"We do Internal Affairs-approved lotteries every year and we run two fight nights a year, and from that we support a couple of other things around the place," he says.
Kini has also made some money by hiring out the clubrooms for weddings and 21st birthdays.
But when the clubroom toilets blocked up recently, he was forced to compromise and took a grant from the Mt Wellington Licensing Trust, which is funded by pokies at the nearby Panmure Historic Hotel and Waipuna Lodge.
One of the club's teams has also taken a Lion Foundation grant for its players' jerseys.
"We are moving ahead, but it's not at full speed as yet," he says. "As long as the kids keep coming to the club, it just keeps me more enthused."
- Simon Collins
You'll most often find Patrick Kelly at the Starship Children's Hospital trying to put back together children who have suffered horrific abuse at the hands of those who are supposed to love them the most.
Sometimes the injuries are so severe neither Kelly nor his colleagues can fix them.
Kelly, a specialist paediatrician, has been working behind the scenes for years, doing what some say is the toughest of jobs.
When not at the hospital you might find him in a courtroom patiently explaining to jurors the type of brain injury a child has, or had, and the likeliest scenario of how it was inflicted, then withstanding aggressive cross-examination by defence lawyers.
Kelly was in court this year at the trial of Nia Glassie's killers. His calmly delivered, yet disturbing, evidence helped to pinpoint in the jurors' minds the timeframe in which the 3-year-old's fatal injury most probably occurred.
When not in hospital or in court, Kelly might be in Wellington lobbying politicians about what should be done to prevent child abuse, or writing up research on the "shaken baby syndrome" (non-accidental head injury) he sees so much of at Starship.
Colleagues say Kelly, who is also the father of four, is dedicated and driven.
He is the director of Te Puaruruhau, Auckland District Health Board's child abuse unit, which is based at the Starship, and he is used to getting up in the middle of the night to come into hospital to treat yet another battered child.
He spends an enormous amount of time on his work, colleagues say, and has won an equally enormous amount of respect among those he works with, including people from Government ministries such as Child Youth and Family and the police.
Dr Rosemary Marks, president of the Paediatric Society, works closely with Kelly at the Starship and says he is "a hell of a nice guy".
Despite the tough nature of the work "he's always pleasant, he's always polite, he doesn't get grumpy with people, he's always pretty even-tempered".
She thinks his strong Catholic faith sustains him through the hard times, though, like all who work with abused children, the waste of human potential saddens him.
Kelly, she says, has appeared in a huge number of court cases, sometimes months or even years after a child was brought to hospital.
"There are the Glassies and the Kahuis and so on who get into the public eye but there are many, many more who never hit the public radar for a whole range of reasons, and often it's because the child survives."
Ian Hassall, the country's first Commissioner for Children, has also worked with Kelly over the years and though he doesn't know him on a social level, he knows his dedication. "He does more than his fair share. He doesn't see it as nine to five, or just a limited job of doing what he's paid to do, he sees it as a mission, I think."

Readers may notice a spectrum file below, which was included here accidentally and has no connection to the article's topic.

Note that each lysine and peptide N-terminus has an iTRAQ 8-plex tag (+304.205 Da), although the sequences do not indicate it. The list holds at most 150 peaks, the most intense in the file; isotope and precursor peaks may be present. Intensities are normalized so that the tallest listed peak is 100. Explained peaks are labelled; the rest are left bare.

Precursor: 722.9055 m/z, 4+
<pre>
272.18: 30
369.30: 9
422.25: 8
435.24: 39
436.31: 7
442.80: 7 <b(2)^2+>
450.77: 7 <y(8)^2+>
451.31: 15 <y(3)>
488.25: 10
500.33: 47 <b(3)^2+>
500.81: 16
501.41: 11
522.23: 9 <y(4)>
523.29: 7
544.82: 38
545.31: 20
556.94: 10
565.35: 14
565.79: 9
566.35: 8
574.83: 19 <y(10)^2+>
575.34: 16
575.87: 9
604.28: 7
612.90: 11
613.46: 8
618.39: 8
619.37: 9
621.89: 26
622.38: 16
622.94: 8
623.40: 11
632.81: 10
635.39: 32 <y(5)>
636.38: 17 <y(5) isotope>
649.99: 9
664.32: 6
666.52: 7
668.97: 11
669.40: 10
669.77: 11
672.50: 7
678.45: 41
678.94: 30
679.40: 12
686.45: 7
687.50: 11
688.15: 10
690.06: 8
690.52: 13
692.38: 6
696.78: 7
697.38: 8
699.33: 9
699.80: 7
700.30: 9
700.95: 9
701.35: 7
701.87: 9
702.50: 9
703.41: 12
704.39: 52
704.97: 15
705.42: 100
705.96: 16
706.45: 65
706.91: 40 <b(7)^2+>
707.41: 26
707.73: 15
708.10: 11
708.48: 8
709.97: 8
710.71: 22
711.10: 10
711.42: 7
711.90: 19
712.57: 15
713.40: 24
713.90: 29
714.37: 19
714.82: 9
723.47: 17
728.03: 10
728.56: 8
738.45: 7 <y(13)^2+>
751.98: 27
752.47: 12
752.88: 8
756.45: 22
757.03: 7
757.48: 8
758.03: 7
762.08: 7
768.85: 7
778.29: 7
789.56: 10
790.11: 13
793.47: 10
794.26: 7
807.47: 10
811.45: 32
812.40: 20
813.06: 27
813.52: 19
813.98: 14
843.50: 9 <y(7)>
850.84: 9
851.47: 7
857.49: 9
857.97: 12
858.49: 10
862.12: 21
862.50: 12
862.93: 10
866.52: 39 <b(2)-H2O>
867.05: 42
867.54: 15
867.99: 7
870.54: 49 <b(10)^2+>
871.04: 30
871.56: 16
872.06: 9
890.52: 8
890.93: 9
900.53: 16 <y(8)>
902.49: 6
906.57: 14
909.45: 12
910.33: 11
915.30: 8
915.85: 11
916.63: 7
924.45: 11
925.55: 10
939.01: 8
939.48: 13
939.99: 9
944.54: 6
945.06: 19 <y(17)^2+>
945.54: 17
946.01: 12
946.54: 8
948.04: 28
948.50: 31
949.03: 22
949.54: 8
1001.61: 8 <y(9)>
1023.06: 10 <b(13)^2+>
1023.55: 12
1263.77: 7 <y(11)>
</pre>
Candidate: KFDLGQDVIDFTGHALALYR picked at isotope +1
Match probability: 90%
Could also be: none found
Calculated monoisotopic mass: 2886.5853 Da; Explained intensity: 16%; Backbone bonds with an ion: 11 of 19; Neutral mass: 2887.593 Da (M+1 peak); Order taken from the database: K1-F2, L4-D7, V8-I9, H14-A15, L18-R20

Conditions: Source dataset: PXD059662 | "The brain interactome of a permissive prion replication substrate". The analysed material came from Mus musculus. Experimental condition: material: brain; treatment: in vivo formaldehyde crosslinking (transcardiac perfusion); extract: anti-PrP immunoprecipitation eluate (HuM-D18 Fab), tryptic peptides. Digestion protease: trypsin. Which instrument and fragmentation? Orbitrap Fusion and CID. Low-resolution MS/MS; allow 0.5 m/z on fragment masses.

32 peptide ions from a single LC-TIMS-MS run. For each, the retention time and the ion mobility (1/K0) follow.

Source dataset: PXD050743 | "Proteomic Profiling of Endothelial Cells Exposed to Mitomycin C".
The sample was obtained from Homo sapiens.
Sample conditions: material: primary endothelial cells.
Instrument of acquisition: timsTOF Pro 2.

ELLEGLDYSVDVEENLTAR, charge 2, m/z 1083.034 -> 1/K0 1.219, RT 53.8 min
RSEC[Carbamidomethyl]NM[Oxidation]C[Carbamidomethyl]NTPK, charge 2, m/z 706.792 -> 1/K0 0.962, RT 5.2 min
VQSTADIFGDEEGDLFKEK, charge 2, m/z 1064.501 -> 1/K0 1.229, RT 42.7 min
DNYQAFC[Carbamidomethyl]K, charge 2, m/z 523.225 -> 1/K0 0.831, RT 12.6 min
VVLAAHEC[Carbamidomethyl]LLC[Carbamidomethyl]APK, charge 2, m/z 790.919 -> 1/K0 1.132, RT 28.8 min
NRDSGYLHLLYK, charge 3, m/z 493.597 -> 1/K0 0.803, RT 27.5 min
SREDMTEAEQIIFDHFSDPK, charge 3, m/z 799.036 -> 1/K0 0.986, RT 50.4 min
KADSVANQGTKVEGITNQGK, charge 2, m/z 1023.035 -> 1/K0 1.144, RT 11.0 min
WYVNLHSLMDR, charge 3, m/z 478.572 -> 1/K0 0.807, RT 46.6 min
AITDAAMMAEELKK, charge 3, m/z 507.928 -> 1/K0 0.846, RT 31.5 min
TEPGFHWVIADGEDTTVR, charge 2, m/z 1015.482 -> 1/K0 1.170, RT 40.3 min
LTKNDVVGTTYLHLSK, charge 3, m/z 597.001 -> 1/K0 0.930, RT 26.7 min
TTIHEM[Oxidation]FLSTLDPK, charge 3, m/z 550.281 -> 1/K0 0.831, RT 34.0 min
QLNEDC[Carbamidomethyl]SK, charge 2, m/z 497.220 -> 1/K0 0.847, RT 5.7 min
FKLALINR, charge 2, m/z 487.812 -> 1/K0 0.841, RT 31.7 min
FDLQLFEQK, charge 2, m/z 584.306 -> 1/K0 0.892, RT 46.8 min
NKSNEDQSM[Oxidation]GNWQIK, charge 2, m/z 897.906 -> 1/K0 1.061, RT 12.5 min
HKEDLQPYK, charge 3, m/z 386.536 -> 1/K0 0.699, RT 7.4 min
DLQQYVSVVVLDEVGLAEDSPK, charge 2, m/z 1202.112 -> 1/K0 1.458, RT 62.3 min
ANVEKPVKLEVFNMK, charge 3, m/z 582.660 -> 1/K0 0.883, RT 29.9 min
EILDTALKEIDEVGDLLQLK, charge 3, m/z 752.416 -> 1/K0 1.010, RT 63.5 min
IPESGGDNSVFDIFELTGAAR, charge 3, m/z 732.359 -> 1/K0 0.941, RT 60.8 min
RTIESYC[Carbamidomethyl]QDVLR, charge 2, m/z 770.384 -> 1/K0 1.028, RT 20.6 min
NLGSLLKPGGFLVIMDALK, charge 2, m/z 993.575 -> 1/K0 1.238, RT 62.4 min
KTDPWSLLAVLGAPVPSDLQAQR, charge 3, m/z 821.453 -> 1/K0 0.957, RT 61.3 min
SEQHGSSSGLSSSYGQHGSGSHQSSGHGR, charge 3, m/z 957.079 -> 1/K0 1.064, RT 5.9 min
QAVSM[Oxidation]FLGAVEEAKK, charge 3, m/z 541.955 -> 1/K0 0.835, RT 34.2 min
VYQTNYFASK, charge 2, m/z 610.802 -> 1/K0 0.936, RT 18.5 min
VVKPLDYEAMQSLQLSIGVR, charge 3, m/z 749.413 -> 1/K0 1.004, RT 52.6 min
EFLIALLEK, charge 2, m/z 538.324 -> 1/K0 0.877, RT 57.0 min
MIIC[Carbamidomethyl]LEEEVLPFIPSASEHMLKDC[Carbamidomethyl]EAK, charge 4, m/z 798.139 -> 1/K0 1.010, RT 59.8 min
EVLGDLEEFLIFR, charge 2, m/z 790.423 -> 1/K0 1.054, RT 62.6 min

Simon Stables, a forensic pathologist, says he and Kelly work together on child homicides and "you certainly can't doubt the guy's dedication to [preventing] child abuse. He's overwhelmed with the amount of work he's got in that field."
Kelly never seeks the limelight but will front up, time and again, to media and select committees to get the prevention message across. His view is that every district health board should have the nucleus of a child protection team, so that everyone from plunket nurses to GPs can work alongside professionals from other fields, because most abused children will come to the attention of the health system at some stage.
In an interview with Kelly shortly after the Nia Glassie trial, he was asked how many abused children he had dealt with over the years.
"I'd just be guessing really," he said. It's a lot of children. His unit gets roughly 10 new patients a week.
Certainly, he said, you can be at risk of getting a skewed outlook on society but he, like most people in his field, work in other areas of child health also, at least part of the time, to help keep some balance.
"And also, you know, when you're working with the children or young people themselves, they are simply another child or young person who needs your help, so you do what you can for them."
- Catherine Masters
Georgina and Caroline Evers-Swindell
The rigours of Olympic training are behind them, but Georgina and Caroline Evers-Swindell still can't help waking at dawn.
Since their retirement in October, the double-Olympic champions have continued to crave the structure and routine required throughout their 10-year international rowing career.
"People say, 'You must be enjoying the sleep-ins'," says Georgina. "But we're both setting our alarms for 5.30 or 6 o'clock and doing some sort of training - cycling or running.
"You can't go from training like we did to doing nothing."
The thought of waking up early when the hectic demands are behind you may seem an anathema to mere mortals. But for rowing's golden twins, it's only natural: ambition and drive are in their blood; they were never going to draw their boat out of the water and disappear down some quiet path.
So the past three months have been an eddy of speaking engagements, prizegivings and functions. And they couldn't be happier - if slightly bemused.
"We spent so much time in grotty rowing gear training, getting out there and meeting people has been cool," says Georgina. "For us, [rowing] has always been what we do and has never been boring but to think people are